The laps were tough, and not made any easier by a chilly head-wind. I also didn’t feel that great either. Because of the way my HRM occasionally malfunctions, I don’t know whether the highs of 184 and 193 are accurate – but I think they are, since they happened on both laps. I had a feeling of being half-strangulated from the effort and the cold air.

I have Jonny’s 3-lap record of 56 mins to beat…

Ride of the year

I think I can call last Wednesday’s 3-hour hilly loop the ride of this year so far. After thorough drenchings on both legs of my commute on Tuesday – a day when it literally did not stop raining – Wednesday dawned clear, with blue skies. The sun’s appearance, and perceptible warmth on my face, was little short of a miracle after so much bitter cold.

Riding last Sunday’s loop – which I can see becoming a mid-week staple – in reverse took me over Toy’s Hill the same way I rode it in the Reigate sportive last year. From bottom to top it’s a 10-12 minute climb, but a Box Hill-style gradual ascent unlike the harsh gradient on the southern side. I prefer it this way round, because there are at least 2 other chevron spikes on this route (including this little baby in the hills west of Biggin Hill) so there’s no shortage of opportunities to get out of the saddle.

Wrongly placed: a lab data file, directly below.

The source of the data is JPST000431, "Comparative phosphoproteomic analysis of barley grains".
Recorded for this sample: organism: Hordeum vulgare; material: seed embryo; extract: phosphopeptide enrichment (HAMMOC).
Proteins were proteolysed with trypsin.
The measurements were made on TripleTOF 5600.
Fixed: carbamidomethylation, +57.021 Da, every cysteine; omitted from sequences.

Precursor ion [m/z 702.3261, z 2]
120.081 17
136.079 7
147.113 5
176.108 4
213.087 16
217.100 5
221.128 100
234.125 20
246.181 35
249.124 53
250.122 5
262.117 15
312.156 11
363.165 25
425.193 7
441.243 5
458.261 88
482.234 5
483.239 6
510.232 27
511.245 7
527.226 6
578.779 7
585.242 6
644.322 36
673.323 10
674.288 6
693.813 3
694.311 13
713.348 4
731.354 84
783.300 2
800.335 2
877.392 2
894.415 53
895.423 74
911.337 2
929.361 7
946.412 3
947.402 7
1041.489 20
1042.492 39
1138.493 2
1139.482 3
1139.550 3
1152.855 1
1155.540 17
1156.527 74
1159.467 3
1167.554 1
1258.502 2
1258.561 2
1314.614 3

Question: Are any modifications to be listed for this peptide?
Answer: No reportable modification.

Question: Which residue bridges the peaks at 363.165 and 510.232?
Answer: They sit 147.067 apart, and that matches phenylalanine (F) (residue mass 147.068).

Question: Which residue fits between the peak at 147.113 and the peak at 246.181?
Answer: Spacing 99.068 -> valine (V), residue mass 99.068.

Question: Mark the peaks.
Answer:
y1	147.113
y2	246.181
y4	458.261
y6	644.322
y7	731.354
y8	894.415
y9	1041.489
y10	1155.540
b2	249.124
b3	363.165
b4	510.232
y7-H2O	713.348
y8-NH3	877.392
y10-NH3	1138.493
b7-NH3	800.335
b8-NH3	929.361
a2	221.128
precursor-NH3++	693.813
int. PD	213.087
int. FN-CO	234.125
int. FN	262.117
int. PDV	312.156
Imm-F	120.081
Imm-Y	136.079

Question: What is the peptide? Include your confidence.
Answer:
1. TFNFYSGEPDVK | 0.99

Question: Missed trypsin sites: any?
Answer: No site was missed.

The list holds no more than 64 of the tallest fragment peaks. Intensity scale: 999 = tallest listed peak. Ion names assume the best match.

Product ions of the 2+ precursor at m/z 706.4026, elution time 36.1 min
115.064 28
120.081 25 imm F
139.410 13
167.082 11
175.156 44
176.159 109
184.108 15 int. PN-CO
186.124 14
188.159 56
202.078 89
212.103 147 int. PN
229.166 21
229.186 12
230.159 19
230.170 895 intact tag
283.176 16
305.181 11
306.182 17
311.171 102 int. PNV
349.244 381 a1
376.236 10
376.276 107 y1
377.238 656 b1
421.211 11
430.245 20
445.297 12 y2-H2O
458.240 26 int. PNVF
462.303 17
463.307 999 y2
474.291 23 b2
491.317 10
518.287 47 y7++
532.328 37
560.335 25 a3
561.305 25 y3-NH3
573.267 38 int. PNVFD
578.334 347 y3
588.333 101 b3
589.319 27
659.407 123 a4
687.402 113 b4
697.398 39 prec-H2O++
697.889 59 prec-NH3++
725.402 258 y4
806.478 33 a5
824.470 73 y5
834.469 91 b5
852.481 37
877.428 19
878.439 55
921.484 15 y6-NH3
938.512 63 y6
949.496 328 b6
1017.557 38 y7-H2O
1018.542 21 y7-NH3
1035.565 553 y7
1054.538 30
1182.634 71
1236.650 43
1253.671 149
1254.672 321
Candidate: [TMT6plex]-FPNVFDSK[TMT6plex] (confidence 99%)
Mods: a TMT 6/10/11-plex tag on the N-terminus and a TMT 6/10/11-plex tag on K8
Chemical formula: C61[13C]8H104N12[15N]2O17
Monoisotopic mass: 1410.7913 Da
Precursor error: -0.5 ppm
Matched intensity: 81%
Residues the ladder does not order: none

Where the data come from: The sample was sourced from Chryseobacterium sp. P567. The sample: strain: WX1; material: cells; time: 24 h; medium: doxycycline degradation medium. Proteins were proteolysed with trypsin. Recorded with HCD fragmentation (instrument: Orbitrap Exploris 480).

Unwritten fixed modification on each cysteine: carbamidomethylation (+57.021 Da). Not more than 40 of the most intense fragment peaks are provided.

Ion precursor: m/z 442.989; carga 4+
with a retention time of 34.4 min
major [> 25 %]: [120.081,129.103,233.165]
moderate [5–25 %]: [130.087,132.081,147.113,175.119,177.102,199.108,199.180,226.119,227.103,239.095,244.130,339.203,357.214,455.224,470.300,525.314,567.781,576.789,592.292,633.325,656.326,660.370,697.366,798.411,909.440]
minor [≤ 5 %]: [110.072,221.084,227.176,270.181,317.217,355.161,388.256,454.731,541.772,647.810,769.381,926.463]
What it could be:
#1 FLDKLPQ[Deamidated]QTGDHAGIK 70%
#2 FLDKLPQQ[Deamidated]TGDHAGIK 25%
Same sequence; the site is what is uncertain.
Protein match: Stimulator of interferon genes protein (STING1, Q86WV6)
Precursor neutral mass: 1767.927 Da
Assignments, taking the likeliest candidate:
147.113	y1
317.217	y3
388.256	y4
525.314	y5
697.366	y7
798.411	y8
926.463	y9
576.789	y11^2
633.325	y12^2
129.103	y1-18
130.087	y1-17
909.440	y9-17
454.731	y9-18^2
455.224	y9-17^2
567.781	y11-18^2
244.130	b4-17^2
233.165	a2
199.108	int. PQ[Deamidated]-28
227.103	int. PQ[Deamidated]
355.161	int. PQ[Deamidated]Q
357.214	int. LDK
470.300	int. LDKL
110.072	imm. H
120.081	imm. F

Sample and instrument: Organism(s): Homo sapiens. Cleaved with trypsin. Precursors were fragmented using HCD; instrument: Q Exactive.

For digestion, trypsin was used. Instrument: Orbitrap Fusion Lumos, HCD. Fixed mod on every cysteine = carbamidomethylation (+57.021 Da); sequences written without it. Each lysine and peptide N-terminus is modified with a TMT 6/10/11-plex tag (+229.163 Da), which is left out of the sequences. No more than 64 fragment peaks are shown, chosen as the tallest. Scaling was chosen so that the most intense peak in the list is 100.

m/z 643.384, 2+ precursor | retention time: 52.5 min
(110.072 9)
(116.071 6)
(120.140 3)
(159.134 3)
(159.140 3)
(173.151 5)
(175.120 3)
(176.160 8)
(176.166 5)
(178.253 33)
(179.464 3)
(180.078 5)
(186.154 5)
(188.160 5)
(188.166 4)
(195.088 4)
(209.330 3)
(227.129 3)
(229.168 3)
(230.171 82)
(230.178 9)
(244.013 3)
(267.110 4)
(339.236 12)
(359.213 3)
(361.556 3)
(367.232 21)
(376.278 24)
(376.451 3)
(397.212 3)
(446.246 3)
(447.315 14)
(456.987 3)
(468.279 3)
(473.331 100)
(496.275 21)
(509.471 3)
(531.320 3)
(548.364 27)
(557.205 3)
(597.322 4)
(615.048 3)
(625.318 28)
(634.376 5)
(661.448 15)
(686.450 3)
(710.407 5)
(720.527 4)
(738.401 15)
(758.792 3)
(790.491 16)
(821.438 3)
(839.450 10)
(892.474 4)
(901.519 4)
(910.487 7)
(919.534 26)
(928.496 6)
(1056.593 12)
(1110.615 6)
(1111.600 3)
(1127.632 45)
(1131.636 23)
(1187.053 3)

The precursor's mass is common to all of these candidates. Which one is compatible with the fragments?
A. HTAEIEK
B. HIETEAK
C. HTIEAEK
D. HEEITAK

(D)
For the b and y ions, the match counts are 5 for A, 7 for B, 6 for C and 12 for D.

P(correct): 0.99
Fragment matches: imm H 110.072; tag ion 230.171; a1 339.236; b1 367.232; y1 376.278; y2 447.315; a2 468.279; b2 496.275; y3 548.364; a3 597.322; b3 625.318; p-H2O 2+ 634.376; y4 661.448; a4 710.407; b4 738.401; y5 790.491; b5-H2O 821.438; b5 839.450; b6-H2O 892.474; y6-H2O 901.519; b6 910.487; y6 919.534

After a weekend off (wedding) I’m planning another mid-weeker this Wednesday, followed by a longer one on Sunday, and possibly a bit of speed-work on Richmond Park the following Weds to tune me up for the Puncheur.

Mid-Feb, progress

The best thing about February is that it’s no longer January. That said, it’s still cold, and wet, and muddy. In fact the only thing that saves February is that my birthday is on the 7th – which potentially means new kit.

Having achieved my January goal (I rode about 29 hours / 17 days, compared to Jan 09, when I rode 25 hours / 15 days), I’m starting to feel a return of the legs. Yesterday I did 3 hours, mainly brisk, on a hilly circuit that took in Toys Hill and a handful of other spikes. My heart rate graph for the ride revealed an average of 144 bpm, and a max of 169 bpm, very similar to what I recorded on Jan 17, although I felt like I was riding smoother and stronger over tougher terrain. I’m considering doing the same route in reverse on Wednesday, but just pushing it a fraction harder.

But man, the conditions sucked. 1 hour of drizzle, followed by freezing fog and visibility down to 70 metres, and a layer of slush that turned to mud on sheltered roads. Roll on Spring time.